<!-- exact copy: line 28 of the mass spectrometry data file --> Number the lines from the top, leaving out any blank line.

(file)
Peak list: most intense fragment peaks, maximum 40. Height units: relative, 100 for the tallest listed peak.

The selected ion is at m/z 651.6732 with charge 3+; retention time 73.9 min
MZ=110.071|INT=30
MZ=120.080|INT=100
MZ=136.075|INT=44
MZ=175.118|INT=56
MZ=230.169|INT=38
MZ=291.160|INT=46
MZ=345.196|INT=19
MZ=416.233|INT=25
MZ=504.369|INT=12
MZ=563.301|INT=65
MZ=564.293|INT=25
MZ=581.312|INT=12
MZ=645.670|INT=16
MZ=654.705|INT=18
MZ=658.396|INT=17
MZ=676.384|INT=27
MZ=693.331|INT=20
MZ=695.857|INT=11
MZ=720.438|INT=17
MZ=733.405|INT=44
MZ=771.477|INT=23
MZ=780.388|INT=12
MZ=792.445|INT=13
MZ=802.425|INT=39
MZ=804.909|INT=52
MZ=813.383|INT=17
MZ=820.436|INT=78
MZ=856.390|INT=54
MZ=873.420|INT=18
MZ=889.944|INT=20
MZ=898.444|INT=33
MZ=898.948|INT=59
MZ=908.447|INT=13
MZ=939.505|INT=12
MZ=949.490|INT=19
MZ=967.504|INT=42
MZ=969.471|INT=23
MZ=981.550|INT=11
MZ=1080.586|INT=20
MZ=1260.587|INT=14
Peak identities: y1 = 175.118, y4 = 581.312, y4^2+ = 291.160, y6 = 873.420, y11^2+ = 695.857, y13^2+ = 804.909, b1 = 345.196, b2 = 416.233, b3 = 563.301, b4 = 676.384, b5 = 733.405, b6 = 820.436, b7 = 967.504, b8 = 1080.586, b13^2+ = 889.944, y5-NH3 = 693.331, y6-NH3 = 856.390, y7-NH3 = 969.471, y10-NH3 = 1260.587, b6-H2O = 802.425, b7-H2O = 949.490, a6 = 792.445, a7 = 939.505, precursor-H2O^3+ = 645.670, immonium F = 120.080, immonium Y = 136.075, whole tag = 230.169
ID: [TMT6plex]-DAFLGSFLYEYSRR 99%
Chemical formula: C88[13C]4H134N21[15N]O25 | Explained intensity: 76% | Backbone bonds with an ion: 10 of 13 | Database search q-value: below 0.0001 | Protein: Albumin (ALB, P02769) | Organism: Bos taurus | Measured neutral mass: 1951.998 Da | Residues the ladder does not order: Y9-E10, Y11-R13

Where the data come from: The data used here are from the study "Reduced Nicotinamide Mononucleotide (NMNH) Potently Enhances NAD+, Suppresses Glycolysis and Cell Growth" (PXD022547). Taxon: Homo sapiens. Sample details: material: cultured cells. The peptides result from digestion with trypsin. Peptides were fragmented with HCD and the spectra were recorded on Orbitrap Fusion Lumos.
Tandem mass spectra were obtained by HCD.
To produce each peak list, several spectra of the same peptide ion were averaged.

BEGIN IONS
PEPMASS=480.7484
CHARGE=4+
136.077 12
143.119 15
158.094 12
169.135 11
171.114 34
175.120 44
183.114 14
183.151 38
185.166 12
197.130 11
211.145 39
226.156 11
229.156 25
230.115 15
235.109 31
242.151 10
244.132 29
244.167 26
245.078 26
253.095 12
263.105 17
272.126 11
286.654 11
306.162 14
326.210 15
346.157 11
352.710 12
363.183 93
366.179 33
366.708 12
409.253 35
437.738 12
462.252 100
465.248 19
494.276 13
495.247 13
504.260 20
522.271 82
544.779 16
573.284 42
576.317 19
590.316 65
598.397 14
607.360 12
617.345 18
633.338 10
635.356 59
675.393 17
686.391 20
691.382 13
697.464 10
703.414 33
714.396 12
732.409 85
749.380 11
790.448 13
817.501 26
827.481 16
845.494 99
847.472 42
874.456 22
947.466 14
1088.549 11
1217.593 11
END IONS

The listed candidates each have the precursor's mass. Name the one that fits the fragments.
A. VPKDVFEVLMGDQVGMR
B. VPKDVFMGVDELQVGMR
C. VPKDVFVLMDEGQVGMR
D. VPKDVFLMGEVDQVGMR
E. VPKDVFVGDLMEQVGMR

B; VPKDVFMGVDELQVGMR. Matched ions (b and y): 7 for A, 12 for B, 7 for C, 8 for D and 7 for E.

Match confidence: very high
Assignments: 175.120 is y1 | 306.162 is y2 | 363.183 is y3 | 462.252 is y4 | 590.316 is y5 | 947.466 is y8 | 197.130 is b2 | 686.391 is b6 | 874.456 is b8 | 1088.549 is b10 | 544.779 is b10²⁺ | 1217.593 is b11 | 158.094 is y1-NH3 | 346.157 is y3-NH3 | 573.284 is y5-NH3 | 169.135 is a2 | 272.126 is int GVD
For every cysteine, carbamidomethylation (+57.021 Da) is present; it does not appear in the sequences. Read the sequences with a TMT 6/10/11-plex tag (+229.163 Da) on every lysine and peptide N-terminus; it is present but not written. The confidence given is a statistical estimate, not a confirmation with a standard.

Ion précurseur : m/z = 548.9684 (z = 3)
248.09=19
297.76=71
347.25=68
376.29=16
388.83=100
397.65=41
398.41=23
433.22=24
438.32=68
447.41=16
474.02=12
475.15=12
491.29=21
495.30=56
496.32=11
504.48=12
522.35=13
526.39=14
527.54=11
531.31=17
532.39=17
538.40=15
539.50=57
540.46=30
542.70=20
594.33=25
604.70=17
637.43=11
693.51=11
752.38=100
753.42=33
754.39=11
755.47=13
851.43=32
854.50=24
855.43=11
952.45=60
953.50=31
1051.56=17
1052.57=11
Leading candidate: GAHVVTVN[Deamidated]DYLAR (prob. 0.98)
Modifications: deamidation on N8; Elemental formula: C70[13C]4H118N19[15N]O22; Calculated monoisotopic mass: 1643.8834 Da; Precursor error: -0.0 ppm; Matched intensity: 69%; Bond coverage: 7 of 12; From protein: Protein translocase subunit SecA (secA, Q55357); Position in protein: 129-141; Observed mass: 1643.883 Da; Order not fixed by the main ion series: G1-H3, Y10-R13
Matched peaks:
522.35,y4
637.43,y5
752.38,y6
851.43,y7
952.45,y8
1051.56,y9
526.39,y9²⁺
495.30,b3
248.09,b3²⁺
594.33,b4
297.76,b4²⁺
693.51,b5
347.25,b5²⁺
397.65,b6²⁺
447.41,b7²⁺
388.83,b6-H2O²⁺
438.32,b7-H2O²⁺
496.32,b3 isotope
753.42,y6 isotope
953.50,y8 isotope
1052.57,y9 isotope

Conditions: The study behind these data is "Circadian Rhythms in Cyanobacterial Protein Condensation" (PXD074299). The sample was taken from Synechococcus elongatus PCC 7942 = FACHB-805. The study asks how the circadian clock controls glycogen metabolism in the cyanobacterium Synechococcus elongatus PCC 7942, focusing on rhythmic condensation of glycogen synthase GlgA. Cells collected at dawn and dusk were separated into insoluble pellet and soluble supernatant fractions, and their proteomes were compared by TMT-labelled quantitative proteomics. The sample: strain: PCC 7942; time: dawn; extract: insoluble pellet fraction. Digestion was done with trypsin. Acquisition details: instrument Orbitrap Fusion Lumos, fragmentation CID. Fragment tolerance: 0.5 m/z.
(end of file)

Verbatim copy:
MZ=813.383|INT=17